The stringent requirements of chemical science demand the highest-quality, most precise glassware for use in the lab. The translucence, heat-resistance, and inert qualities of glass make it the best material to use for many tasks. Of the many kinds of glass available, borosilicate glass withstands thermal shock and chemical attack better than most others. It is the same kind of glass that is used in kitchens for baking and roasting. It is as versatile as other glass, too, and can be made into the types of glassware used most in labs.

What They Are

Two of the most recognizable types of chemistry glassware are the beakers and flasks. No mad scientist movie would be complete without them. Beakers are used for mixing, measuring, and boiling. Flasks are also used for boiling and some have a flat bottom while others some have a rounded bottom. The rounded ones are clamped by the neck and suspended over a flame. Erlenmeyer flasks are usually used for measuring, storing, and mixing. Other types of flasks are preferable for boiling. The wide base and narrow neck make flasks easy to stop up and very versatile. Filter flasks can be used with funnels or a vacuum assembly.

Glass burets are used for small amounts of liquids have to be measured accurately. Although they are not subjected to high heats, this type of chemistry glassware needs to be able to stand up to any type of chemical without altering its makeup. For this reason glass funnels are also found in the lab. Graduated cylinders hold and measure liquid, and pipets are accurate measuring devices. In addition to its ability to withstand chemical compounds, glass pipets are able to be sterilized in an autoclave and reused.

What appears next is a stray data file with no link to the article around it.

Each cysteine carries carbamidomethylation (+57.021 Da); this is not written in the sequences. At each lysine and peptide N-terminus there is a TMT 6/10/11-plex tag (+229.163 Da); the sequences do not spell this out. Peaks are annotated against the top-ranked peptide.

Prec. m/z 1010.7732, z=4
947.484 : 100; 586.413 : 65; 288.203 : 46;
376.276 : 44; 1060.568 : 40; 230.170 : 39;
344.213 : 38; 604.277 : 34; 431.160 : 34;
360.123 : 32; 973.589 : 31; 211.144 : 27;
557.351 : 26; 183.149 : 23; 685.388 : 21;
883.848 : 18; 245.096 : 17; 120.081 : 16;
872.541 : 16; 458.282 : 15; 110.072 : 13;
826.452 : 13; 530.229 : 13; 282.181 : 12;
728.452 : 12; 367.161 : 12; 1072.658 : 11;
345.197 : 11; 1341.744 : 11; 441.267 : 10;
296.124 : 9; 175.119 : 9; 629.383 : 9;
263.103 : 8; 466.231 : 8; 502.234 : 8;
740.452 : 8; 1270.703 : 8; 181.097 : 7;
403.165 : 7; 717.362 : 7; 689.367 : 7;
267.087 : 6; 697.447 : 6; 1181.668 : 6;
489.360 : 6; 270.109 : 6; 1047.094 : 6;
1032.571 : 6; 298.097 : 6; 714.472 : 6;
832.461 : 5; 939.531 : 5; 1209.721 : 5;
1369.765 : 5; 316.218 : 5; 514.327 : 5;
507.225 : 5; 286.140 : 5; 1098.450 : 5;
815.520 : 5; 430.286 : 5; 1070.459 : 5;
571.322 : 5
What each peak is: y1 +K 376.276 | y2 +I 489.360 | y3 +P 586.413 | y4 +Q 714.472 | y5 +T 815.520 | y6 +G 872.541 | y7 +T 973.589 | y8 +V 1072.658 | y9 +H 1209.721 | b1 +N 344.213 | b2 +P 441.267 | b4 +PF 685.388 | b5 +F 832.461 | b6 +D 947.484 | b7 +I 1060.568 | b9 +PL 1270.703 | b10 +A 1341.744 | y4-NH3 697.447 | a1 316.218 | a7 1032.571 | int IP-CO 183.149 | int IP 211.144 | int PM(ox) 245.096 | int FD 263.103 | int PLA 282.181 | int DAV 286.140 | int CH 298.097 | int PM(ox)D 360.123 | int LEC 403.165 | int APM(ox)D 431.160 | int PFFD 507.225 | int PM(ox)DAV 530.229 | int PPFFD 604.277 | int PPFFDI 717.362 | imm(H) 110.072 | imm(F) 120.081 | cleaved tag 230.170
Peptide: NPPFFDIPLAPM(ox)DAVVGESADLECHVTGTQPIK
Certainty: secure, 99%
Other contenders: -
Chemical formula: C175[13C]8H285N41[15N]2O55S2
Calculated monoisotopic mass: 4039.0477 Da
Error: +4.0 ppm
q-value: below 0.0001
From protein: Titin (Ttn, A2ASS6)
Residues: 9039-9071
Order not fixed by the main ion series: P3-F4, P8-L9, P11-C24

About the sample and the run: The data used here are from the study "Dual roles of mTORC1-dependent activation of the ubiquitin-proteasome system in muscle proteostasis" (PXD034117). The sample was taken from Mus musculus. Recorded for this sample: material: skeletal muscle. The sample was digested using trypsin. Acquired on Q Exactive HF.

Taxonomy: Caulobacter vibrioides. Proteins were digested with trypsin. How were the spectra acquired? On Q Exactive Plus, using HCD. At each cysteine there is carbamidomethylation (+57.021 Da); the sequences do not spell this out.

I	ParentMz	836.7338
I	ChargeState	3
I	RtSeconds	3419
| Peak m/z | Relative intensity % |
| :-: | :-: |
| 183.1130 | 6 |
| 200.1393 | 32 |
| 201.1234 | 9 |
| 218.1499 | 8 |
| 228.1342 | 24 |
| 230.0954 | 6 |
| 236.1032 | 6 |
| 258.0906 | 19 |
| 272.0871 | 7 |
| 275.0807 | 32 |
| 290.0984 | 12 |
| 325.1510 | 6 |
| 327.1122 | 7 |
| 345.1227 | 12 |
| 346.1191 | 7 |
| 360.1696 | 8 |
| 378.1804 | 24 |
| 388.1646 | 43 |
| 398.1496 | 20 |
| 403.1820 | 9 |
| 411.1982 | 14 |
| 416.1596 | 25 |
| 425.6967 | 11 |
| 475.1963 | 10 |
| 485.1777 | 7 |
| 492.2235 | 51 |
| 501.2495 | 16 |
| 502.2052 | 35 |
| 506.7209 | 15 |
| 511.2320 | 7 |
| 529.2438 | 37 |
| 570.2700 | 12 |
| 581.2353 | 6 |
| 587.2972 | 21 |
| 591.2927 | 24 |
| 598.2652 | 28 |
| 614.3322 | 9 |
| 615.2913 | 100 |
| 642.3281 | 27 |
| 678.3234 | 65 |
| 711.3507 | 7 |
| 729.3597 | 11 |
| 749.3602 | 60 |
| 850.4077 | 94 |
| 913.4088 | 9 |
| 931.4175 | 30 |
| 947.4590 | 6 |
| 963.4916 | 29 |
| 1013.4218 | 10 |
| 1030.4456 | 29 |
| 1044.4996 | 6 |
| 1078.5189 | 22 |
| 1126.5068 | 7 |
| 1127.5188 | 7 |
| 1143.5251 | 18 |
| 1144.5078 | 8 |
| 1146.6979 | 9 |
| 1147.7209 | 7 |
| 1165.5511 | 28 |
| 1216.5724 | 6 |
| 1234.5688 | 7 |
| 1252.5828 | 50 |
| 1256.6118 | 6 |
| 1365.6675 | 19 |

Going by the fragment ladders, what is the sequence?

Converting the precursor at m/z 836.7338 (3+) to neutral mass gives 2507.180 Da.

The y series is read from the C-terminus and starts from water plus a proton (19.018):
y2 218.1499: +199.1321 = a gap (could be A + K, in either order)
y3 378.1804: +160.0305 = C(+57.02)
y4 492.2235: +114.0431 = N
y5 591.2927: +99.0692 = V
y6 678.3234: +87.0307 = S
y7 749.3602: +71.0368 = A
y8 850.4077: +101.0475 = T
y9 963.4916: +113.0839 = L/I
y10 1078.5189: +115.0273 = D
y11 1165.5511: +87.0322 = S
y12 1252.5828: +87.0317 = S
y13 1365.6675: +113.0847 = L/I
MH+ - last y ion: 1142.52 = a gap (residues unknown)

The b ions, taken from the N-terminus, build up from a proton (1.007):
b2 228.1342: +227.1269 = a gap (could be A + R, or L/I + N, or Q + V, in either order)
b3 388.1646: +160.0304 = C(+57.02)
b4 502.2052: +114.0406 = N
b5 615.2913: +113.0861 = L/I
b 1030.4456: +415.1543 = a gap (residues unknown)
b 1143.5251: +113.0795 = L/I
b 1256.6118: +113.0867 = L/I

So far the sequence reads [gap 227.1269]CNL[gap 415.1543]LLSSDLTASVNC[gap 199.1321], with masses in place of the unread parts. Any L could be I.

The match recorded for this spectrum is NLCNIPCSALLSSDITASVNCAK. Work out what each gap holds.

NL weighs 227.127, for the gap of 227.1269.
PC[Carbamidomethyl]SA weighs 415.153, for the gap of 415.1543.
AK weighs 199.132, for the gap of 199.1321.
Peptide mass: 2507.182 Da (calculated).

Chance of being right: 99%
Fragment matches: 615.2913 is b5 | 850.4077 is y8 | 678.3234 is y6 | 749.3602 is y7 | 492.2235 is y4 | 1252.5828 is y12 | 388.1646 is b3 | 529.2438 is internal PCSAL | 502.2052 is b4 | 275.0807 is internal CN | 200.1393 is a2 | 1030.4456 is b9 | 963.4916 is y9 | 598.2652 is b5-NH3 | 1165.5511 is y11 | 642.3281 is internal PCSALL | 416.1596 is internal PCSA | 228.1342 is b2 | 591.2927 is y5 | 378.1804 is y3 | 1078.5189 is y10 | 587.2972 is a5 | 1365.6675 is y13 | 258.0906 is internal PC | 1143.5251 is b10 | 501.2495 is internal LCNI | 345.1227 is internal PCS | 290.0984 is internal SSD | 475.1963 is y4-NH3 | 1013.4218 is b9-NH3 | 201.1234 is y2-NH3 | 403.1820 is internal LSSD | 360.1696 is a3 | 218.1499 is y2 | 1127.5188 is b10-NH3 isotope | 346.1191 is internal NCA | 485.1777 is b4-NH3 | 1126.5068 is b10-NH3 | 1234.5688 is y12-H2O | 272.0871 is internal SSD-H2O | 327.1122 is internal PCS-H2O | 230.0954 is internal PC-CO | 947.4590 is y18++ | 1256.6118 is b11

Nearly all labs use test tubes which are the most common type of chemistry glassware. Watch glasses are small concave dishes that can be used as lids for beakers, to contain invertebrates for microscopic viewing or for dissolving crystals and powders. Their versatility makes glass the material of choice. When handling chemistry glassware, goggles, and gloves should always be used. All liquids should be considered dangerous unless they are absolutely known to be safe. Glass looks the same whether it is hot or cold, so gloves will protect your hands even if the glass is too hot or too cold to handle safely. Even borosilicate glass is not indestructible and laboratory work is strenuous. When any glass breaks, dispose of it carefully, as most broken glass is very sharp and chemistry glassware can be covered in any type of dangerous chemical.